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Maximize Website Conversion Rates: Give Important Content the Best Placement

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Posted Nov 17 2009 05:34 PM

There are more than a thousand ways to optimize your website to maximize conversion rates. The following excerpt from Andrew B. King's Website Optimization explains one of the top 10 factors to maximize conversion rates.

The position of components on your web pages can make a significant difference in your website conversions and site flow-through. Users look first at the top-left corner of your web page and scan to the right and then to the left in an F-shaped pattern. [63] They end up in the center of your page where the most important content should reside. [64] They focus less on the right side of web pages, or to areas that look like ads. Because most people focus first on the left side of the screen, navigation works well on the left side for left-to-right readers. The right side of the screen works well for testimonials, calls to action, and sign-up forms. As with all best practices, be sure to experiment to maximize conversion rates for your situation.

To boost click-through and conversion rates, place your most important links, forms, and calls to action in the first screen (i.e., above the fold). In an eye-tracking study of web pages, 76.5% of the users clicked on links above the fold, whereas the rest clicked on links below the fold. [65]

To maximize conversion rates on landing pages, repeat the search terms that brought users to your page in the first screen. Think of your visitors as grazing informavores with very short attention spans. [66] They look for morsels of useful information to devour. Break up your copy with compelling subheadlines to make your content easy to digest.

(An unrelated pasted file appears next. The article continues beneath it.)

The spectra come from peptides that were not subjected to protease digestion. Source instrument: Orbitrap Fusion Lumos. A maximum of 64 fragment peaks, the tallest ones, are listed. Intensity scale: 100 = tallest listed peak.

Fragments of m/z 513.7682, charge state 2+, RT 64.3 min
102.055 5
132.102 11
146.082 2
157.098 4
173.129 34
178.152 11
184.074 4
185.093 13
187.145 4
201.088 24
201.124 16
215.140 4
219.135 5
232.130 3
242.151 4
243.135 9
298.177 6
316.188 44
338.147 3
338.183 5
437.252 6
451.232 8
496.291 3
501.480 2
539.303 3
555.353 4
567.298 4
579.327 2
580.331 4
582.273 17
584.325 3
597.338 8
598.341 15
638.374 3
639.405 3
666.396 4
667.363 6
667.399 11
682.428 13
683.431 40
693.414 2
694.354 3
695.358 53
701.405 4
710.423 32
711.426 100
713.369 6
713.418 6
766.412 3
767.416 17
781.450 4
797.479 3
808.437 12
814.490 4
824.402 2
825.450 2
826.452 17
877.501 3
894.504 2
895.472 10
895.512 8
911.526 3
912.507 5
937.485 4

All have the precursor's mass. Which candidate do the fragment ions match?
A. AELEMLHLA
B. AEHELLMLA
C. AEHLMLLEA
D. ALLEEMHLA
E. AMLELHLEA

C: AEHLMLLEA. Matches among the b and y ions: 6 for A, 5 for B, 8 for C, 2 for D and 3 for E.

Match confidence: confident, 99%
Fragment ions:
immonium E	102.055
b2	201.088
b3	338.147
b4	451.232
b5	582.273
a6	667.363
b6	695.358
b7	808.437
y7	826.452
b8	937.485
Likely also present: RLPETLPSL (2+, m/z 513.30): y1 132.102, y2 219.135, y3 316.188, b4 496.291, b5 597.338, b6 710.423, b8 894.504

[63] Nielsen, J. April 17, 2006. "F-Shaped Pattern For Reading Web Content." alertbox, http://www.useit.com...ng_pattern.html (accessed February 17, 2008).

[64] MarketingSherpa. 2004. Landing Page Handbook 1. Warren, RI: MarketingSherpa, 91.

[65] Weinreich, H. et al. 2006. "Off the Beaten Tracks: Exploring Three Aspects of Web Navigation." In WWW 2006 (Edinburgh, Scotland: May 23–26, 2006), 133–142.

[66] Pirolli, P. 2007. Information Foraging Theory: Adaptive Interaction with Information. New York: Oxford University Press. A theoretical but fundamentally important book for web designers.

Website Optimization

Learn more about this topic from Website Optimization.

Is your site easy to find, simple to navigate, and enticing enough to convert prospects into buyers? Website Optimization shows you how. It reveals a comprehensive set of techniques to improve your site's performance by boosting search engine visibility for more traffic, increasing conversion rates to maximize leads and profits, revving up site speed to retain users, and measuring your site's effectiveness (before and after these changes) with best-practice metrics and tools.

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